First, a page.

Medici, Eleonora de (1567–1611)
Medici, Eleonora de (1567–1611)
Duchess of Mantua . Name variations: Eleonora Gonzaga. Born Eleonora de Medici in 1567; died in 1611; daughter of Joanna of Austria (1546–1578) and Francis or Francesco I de Medici (1541–1587), grand duke of Tuscany (r. 1574–1587); sister of Marie de Medici(c. 1573–1642); married Vincenzo I (1562–1612), 4th duke of Mantua (r. 1587–1612), in 1583; children: Francesco (1586–1612), 5th duke of Mantua (r. 1612–1612); Ferdinando also known as Ferdinand (1587–1626), 6th duke of Mantua (r. 1612–1626); Margherita Gonzaga (1591–1632); Vincenzo II (1594–1627), 7th duke of Mantua (r. 1626–1627); Eleonora I Gonzaga (1598–1655).
Eleonora de Medici was born into the ruling family of Florence, Italy, the oldest child of Francesco I de Medici, later Grand Duke Francesco I of Tuscany, and his first wife, Joanna of Austria . She received an excellent education in the tradition of the Italian Renaissance aristocracy, which included the study of languages, ancient literature, music, and philosophy.
When Eleonora was about 15, her father entered into negotiations with Guglielmo Gonzaga, ruler of Mantua, to arrange a marriage between Eleonora and Guglielmo's son Vincenzo Gonzaga. The matter of 20-year-old Vincenzo's marital career was of scandalous interest in the courts of Europe, as Vincenzo was accused by many prominent Italian men of being impotent. Since impotency was seen as a sign of weakness in a man, and since fathering children was crucial to being a ruler, no family wanted to marry their daughter to a man suspected of impotency unless he could prove it to be false. Negotiations between the Medici and the Gonzaga were completed concerning Eleonora's dowry and other property issues, but the agreement could not be finalized until the Medici were convinced of Vincenzo's worthiness. This led to a series of "tests" designed to let Vincenzo prove himself a potential husband, as well as to scientific debates over the nature of impotence and much gossip at Vincenzo's expense across the courts of Europe. But at last the "tests," which involved witnesses (including women he had supposedly had affairs with) testifying to Vincenzo's sexual abilities, satisfied the Medici's suspicions. Eleonora left Florence for Mantua, and married Vincenzo in 1583.
Eleonora's thoughts about her husband and her marriage are revealed in some of the letters she wrote later to her sister Marie de Medici , queen of France. She and Vincenzo appear to have been compatible, but it was not a love match. They shared many of the same interests—love of theater, appreciation for the visual arts, and the desire to create a splendid court which passed its days in luxury, expensive feasts, and lavish entertainment. They had six children, three daughters and three sons.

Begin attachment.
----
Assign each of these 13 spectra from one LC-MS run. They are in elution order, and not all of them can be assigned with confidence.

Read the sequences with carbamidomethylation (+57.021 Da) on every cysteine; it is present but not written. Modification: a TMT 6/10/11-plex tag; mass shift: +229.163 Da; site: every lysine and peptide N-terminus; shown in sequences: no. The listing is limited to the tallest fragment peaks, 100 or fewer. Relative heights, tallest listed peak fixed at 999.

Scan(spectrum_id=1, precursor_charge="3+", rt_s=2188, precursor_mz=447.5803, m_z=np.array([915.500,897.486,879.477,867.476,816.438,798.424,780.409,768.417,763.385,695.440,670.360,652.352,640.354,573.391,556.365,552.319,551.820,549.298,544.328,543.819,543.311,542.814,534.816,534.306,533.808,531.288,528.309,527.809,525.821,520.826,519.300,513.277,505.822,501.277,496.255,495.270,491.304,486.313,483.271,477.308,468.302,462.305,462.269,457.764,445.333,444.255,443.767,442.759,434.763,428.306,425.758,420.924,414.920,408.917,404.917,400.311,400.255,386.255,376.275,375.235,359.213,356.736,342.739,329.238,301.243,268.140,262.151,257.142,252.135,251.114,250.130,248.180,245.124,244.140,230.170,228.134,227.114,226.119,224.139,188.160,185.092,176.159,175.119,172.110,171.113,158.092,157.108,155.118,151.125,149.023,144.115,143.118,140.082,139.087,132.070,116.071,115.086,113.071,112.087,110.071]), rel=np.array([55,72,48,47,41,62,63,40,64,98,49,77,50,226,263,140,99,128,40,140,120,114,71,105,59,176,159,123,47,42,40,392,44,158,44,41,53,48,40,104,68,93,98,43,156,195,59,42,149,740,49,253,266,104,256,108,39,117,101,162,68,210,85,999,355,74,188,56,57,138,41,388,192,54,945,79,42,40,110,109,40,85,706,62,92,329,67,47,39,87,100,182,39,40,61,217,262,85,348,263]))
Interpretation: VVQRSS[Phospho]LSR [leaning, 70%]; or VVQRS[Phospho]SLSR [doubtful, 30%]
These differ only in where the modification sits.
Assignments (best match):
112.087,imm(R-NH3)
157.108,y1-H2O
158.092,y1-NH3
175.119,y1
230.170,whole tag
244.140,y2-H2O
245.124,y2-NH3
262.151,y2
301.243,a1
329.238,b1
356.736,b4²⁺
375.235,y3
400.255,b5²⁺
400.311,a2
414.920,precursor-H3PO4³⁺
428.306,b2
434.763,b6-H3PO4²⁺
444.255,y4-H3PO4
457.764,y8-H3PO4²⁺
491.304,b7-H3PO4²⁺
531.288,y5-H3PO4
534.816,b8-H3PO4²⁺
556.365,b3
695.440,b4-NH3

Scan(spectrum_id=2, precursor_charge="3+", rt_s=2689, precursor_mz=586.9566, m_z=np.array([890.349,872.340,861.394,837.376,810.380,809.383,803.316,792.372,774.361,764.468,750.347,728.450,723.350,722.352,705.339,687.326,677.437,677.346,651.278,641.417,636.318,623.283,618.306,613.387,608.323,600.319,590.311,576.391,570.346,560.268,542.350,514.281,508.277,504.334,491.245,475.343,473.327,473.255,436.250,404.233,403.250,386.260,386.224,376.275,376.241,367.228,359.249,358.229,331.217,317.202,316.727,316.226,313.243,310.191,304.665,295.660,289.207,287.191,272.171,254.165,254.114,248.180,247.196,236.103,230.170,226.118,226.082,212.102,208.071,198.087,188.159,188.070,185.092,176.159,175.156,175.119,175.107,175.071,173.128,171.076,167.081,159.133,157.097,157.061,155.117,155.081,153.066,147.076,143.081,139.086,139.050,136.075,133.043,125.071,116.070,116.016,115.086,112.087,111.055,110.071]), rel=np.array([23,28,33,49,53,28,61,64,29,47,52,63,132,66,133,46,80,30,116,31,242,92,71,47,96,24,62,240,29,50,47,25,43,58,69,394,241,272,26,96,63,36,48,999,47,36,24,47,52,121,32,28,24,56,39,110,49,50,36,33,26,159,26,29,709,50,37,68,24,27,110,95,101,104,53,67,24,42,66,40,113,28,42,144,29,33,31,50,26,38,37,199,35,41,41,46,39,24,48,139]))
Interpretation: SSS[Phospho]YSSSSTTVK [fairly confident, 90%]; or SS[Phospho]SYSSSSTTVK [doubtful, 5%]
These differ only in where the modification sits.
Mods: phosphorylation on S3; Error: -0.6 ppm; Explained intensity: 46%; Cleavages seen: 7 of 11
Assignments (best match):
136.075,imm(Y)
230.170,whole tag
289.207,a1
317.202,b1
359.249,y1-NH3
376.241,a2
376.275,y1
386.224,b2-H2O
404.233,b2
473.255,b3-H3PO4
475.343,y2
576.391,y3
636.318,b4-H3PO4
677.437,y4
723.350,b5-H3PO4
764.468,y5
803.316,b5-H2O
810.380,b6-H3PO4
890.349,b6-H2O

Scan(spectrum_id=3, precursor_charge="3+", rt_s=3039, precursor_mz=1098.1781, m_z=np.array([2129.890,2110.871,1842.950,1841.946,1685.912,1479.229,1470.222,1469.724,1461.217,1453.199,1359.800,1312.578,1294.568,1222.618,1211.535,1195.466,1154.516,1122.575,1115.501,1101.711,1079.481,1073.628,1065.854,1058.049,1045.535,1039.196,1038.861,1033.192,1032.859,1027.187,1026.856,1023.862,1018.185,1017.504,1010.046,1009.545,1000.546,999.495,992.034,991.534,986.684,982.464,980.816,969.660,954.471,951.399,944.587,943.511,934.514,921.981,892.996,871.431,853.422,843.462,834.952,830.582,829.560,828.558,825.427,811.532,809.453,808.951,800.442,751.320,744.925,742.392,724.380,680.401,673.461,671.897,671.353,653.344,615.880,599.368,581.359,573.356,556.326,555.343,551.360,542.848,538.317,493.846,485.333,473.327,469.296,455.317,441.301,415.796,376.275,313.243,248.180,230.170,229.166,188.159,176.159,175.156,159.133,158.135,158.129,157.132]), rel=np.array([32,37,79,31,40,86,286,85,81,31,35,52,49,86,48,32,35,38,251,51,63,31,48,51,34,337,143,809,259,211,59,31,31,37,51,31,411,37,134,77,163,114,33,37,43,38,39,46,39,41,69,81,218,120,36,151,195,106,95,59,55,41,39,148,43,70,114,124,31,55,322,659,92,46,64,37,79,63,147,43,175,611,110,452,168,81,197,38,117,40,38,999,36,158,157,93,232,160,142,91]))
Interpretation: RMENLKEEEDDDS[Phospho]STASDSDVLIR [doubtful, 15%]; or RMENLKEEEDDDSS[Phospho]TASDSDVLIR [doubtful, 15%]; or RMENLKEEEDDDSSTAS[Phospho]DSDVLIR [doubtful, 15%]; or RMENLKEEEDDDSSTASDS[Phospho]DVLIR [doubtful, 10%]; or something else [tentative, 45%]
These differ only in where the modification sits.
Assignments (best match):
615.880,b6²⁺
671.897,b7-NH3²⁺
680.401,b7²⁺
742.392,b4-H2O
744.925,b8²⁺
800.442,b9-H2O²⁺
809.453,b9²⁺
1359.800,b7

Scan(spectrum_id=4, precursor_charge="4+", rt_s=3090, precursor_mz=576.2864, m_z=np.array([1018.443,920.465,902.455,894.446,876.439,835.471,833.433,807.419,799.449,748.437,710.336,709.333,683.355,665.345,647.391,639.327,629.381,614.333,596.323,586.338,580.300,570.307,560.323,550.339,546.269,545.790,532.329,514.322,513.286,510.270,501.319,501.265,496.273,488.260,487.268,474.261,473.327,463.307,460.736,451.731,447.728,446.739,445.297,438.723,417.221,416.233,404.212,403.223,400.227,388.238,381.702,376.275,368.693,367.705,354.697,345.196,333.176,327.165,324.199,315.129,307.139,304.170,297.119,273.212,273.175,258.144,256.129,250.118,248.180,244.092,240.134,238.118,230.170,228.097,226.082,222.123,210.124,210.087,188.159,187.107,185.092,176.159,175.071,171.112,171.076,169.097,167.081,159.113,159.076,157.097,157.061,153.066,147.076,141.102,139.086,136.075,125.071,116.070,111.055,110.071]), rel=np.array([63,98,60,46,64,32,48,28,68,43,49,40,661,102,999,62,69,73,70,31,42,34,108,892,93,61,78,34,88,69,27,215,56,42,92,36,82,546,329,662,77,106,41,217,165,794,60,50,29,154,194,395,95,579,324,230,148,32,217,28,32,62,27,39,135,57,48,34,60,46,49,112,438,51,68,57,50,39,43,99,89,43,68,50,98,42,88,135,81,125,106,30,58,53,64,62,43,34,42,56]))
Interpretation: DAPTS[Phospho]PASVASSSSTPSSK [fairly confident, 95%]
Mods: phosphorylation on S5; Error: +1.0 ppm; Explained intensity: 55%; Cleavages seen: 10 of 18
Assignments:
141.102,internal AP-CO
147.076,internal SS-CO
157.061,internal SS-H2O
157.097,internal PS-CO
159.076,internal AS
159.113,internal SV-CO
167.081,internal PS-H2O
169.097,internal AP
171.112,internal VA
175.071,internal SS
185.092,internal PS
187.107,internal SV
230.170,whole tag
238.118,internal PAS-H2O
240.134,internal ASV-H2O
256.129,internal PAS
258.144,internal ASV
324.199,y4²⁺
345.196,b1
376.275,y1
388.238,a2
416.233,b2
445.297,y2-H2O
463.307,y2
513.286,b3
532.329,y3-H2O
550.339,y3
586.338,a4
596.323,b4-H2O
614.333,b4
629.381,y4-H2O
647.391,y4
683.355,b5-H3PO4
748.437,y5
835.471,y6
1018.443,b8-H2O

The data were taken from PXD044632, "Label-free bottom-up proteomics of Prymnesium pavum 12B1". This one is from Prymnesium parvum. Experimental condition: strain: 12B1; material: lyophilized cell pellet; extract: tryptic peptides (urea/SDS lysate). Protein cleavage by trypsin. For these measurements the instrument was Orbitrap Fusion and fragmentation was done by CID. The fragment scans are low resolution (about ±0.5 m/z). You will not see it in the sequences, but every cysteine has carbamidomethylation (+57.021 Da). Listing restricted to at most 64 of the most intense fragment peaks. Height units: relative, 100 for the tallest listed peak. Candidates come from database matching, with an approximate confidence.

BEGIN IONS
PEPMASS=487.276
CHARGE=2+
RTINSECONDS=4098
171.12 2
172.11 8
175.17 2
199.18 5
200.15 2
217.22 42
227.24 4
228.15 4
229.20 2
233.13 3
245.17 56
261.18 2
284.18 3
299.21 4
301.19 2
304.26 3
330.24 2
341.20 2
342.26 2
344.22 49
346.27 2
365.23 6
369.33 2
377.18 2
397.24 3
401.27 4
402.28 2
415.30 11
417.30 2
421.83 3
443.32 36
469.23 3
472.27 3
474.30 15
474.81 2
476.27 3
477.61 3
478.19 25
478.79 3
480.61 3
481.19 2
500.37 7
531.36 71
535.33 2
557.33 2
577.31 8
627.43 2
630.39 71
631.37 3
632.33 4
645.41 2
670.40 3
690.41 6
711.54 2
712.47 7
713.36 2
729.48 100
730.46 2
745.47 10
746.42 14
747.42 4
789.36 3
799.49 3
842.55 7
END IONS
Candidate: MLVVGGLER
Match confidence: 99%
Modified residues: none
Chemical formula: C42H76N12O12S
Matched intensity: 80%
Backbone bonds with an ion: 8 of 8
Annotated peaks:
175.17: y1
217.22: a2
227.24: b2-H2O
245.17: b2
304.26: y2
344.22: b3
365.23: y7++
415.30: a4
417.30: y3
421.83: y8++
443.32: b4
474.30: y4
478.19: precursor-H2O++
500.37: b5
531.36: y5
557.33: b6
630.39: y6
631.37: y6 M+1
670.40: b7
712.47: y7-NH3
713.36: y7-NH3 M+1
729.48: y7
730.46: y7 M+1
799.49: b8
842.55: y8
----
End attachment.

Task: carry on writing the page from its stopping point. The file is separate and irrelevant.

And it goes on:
But Vincenzo, though a cultured and intellectual man, was also the product of his times, which valued violence as a sign of masculinity. He was frequently drunk, and more than once the courts of Europe learned of Vincenzo knifing some courtier, entertainer, or stranger in a fit of rage over a perceived insult. He also had a particularly antagonistic relationship with his father which Eleonora tried unsuccessfully to diffuse, even goading Vincenzo into a short-lived reconciliation with his father on his father's deathbed. All this was enough to make Eleonora's married life difficult, but Vincenzo was also, as were many aristocratic men of his time, notorious for his affairs with prostitutes and court women. As her letters to her sisters reveal, Eleonora sometimes railed against her situation, even advising Marie de Medici to avoid similar marital hardships by refusing to get married. Eleonora also suffered from ill health for most of her married life, illnesses compounded by her numerous pregnancies. Duchess Eleonora died early, at age 44, in 1611. Her husband survived her by less than a year. All three of her short-lived sons eventually succeeded their father to the throne of Mantua. The portrait of Eleonora de Medici by Pulzone, located in the Pitti Gallery, shows her to be of considerable beauty.
Simon, Kate. A Renaissance Tapestry: The Gonzaga of Mantua. NY: Harper & Row, 1988.
Young, George F. The Medici. 2nd ed. NY: E.P. Dutton, 1911.
Laura York , M.A. in history, University of California, Riverside, California